The good news (please look away now if you are of a squeamish nature) is that instead of doing that usual manic flea jump thing whenever we go near, they are very dopey which renders them easily squishable; I’ve read this happens once they become well-fed adults – ha, well they’re certainly that alright if the state of our plants is anything to go by.
Obviously, I haven’t set out to eradicate them, just knock the numbers back a bit to give the plants a chance. I am having to check every leaf of every brassica every day, quite an undertaking when at last count we had over 70 young plants but it will be worth the short term pain; cabbage, broccoli, cauliflower and kale are all such fantastic foods that I hate the thought of being without them. Mind you, there’s still the worst of caterpillar season to come . . .
There has been a slight sense of nature running away with things this week and much of my time in the garden seems to have been spent on some kind of rescue mission or damage limitation. The ‘Garrafal Oro’ climbing beans have gone berserk; we grow them up stout hazel poles cut from the hedge and I have to admit I did think I was winging it a bit using the same poles for the third year in a row.
Big mistake! The plants have climbed well above the tops of the poles and are so heavy with beans that the pole tops have snapped, leaving the whole structure on a lean that makes a certain tower in Italy look positively vertical. As we are growing these purely as podding beans they will be in the ground a long time yet so it’s time for some emergency staking and guy ropes.
The ‘Latino’ courgettes are also getting away from me at every turn and despite my efforts to be vigilant, they are hiding fat marrows under their huge leaves on a regular basis. These have to be cut off if the plants are to continue fruiting and I confess they go straight onto the compost heap. I don’t feel too guilty about this; preserving is an excellent age-old method of using up gluts of seasonal produce but I think it can go too far. Preserving requires expenditure on other ingredients and energy for the heating process; this is fine if what is produced is definitely going to be eaten but there is little point in filling cupboards with jars and jars of gooseberry jam, marrow chutney, pickled beetroot and the like if it doesn’t get eaten because it isn’t wanted, needed or – in many cases – not even liked. We will freeze excess peaches and every single fruit will be used but the marrows will be recycled by nature into compost. On which subject . . .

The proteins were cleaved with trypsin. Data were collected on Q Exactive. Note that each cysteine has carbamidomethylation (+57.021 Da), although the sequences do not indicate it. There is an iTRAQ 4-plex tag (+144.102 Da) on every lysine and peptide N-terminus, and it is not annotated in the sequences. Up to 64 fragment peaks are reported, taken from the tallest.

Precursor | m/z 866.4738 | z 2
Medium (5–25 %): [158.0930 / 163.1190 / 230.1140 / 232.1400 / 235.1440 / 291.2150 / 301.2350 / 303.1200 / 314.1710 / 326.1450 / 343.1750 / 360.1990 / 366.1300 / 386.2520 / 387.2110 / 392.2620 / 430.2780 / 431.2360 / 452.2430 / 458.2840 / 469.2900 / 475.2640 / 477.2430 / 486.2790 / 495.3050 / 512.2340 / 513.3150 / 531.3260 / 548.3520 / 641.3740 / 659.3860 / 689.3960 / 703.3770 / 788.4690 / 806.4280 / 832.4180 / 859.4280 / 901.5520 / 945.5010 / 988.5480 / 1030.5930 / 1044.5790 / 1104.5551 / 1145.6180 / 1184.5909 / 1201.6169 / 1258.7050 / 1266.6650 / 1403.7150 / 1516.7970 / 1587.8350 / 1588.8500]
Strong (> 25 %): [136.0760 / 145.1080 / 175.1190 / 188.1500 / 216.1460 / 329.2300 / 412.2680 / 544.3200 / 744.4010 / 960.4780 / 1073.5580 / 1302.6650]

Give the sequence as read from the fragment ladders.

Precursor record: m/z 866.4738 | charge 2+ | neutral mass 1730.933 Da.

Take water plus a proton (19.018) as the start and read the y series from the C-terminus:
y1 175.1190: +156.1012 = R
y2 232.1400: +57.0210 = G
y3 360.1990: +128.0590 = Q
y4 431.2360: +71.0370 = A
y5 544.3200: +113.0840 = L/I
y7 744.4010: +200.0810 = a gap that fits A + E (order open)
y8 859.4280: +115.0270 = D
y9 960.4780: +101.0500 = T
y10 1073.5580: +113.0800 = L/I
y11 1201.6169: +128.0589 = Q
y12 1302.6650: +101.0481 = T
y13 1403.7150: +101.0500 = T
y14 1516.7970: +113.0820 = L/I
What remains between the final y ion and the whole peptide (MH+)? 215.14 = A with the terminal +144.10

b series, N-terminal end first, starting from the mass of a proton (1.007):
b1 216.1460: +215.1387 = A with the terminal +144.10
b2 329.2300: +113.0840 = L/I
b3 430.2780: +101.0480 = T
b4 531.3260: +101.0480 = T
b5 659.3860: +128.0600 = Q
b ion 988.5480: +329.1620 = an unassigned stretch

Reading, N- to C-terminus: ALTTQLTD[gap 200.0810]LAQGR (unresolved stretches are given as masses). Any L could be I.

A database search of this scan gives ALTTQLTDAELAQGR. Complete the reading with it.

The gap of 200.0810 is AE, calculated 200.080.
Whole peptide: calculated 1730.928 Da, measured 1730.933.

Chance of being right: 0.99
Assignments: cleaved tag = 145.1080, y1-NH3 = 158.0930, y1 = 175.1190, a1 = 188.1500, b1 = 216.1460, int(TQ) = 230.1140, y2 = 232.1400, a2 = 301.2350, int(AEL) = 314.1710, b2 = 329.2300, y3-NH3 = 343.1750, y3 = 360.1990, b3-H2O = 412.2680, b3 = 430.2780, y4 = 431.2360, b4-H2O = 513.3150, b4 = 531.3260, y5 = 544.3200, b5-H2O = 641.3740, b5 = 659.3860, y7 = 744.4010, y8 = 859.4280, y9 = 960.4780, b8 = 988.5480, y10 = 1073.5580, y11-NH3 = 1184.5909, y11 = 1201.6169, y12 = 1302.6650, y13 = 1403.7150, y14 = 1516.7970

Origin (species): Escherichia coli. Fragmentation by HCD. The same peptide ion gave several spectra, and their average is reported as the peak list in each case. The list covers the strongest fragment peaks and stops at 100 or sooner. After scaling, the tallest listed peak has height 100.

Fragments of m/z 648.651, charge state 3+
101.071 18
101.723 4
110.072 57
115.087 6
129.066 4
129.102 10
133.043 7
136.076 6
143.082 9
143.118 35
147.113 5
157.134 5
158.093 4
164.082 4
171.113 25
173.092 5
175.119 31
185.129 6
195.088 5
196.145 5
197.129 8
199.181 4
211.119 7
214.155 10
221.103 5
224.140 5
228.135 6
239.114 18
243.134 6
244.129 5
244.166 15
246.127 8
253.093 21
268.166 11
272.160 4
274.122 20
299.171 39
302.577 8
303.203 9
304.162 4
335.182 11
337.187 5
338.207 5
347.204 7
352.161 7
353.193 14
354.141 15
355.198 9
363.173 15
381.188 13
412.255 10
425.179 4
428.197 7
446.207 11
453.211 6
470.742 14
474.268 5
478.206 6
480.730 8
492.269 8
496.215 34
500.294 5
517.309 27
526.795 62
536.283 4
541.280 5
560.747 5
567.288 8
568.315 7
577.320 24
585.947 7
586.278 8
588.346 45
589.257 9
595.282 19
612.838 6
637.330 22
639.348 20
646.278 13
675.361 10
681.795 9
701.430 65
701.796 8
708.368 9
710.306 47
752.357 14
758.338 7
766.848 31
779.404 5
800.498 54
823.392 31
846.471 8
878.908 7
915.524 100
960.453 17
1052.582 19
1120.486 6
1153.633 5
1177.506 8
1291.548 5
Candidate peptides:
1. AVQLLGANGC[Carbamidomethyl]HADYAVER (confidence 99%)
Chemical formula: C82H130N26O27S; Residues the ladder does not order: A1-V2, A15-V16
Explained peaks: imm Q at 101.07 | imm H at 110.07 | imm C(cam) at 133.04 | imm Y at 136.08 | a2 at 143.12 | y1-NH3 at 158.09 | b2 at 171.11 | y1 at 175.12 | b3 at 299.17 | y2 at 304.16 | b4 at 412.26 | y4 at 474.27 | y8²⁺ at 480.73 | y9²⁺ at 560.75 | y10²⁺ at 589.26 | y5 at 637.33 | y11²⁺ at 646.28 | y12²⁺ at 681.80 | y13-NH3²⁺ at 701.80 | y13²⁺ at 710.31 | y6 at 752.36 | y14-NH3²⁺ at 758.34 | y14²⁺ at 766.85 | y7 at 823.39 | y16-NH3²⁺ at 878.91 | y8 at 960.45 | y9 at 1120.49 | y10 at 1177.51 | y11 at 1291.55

One of the things we have decided this year is to stop buying commercial compost. Obviously, peat-based compost has been a big no-no for some time but I’m beginning to wonder exactly what the peatless stuff is made from these days, even some of the more expensive types. Am I missing something when I believe compost should be made from biodegradable, organic matter? I’m tired of finding bits of plastic, chopped rubber and a whole host of other dubious materials that shouldn’t be there: in one bag we bought recently, there was an entire length of plastic tubing! (By the way, this isn’t a Spanish thing, either – we’ve had the same experience with compost bought in the UK and France.) We’ve had far too many trays of seeds that have germinated and then sat refusing to develop their first true leaves or young plants and cuttings failing to grow because there is simply little or no nutrition in the compost, so really what is the point? Compost should be dark and rich and crumbly and packed with a wealth of nutrients that give seeds and plants the best chance to grow strongly and healthily.
Our compost area is more of a stack than a heap, tucked into a trench at the back of an old shed where we can add material in layers and keep it more or less flat, which I feel helps it to rot down more quickly. Every single scrap of biodegradable material from the house is collected in a large mixing bowl and added each evening; at the moment, this involves trying to find the compost pile first given how several nasturtiums and a squash are growing out of it.
I love this daily compost ritual; it’s hardly the prettiest of places but what comes from the depths is as precious as gold and we are going to need it more than ever now. Of course, it will be full of weedlings and seedlings which will mean much vigilance when we use it as seed compost but that is a tiny price to pay if it means at least they get the best of starts. Oh, and there’ll be none of those horrible big plastic bags to dispose of, either. 🙂